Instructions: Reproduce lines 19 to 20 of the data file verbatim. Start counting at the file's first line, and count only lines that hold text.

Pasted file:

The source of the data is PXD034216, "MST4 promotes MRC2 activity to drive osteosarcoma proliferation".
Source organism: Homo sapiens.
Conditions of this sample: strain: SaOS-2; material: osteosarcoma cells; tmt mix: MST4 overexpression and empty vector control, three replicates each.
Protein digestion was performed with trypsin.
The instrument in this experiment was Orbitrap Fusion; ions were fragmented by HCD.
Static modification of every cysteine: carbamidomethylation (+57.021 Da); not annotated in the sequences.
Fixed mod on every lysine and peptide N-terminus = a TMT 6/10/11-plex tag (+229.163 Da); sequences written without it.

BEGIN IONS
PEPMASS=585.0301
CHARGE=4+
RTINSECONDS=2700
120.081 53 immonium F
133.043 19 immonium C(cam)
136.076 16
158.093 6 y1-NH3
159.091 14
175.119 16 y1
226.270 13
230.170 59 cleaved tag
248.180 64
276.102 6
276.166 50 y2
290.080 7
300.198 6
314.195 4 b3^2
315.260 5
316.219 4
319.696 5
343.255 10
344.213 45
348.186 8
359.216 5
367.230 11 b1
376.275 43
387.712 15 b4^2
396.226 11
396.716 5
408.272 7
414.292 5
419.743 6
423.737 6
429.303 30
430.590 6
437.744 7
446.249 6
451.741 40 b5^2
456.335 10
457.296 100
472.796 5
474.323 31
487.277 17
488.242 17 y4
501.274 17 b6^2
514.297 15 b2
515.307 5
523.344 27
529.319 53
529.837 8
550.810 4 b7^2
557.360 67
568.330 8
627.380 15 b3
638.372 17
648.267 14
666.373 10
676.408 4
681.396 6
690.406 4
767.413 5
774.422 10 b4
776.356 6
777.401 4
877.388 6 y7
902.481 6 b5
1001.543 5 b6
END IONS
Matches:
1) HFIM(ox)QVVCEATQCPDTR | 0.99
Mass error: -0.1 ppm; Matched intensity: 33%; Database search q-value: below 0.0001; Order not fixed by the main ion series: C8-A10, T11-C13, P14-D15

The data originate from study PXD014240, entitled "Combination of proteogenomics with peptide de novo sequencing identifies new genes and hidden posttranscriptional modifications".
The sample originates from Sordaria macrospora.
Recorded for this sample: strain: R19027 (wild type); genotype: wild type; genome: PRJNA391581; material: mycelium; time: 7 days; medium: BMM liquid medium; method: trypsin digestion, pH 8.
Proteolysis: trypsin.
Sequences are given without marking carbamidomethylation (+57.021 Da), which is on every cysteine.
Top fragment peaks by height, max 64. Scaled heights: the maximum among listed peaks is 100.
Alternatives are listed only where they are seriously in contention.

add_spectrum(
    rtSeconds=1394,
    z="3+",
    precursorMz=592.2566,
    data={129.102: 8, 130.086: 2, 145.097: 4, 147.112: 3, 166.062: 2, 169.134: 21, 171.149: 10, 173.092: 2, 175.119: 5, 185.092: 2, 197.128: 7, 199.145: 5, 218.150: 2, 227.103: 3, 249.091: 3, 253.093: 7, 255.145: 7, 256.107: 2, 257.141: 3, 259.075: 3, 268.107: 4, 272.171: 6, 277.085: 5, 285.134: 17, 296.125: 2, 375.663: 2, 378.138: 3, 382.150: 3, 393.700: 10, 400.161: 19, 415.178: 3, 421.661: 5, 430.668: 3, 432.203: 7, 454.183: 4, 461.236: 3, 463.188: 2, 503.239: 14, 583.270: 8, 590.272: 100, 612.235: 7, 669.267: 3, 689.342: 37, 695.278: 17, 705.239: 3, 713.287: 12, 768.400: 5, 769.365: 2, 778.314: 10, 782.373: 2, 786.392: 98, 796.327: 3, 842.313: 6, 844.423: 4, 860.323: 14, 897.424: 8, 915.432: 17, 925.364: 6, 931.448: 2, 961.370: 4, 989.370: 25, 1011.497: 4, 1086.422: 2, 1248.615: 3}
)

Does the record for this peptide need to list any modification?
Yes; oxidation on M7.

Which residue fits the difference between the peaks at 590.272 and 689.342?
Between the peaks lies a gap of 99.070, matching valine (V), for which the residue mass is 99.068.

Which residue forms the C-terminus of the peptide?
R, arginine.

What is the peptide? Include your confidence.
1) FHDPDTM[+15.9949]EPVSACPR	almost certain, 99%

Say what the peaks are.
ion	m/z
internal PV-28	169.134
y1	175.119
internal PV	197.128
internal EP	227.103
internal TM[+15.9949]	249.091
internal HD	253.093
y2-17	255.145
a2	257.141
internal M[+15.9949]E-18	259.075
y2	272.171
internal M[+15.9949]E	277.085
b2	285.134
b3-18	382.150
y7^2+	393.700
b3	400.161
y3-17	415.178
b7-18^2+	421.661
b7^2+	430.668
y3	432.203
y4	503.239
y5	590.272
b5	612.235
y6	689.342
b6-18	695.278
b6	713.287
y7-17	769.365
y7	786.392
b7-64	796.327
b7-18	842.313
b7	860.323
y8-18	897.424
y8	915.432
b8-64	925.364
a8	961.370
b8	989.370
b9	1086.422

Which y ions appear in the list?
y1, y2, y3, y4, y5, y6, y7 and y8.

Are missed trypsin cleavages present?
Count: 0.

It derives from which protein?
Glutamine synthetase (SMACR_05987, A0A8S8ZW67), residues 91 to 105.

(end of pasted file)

230.170 59 cleaved tag
248.180 64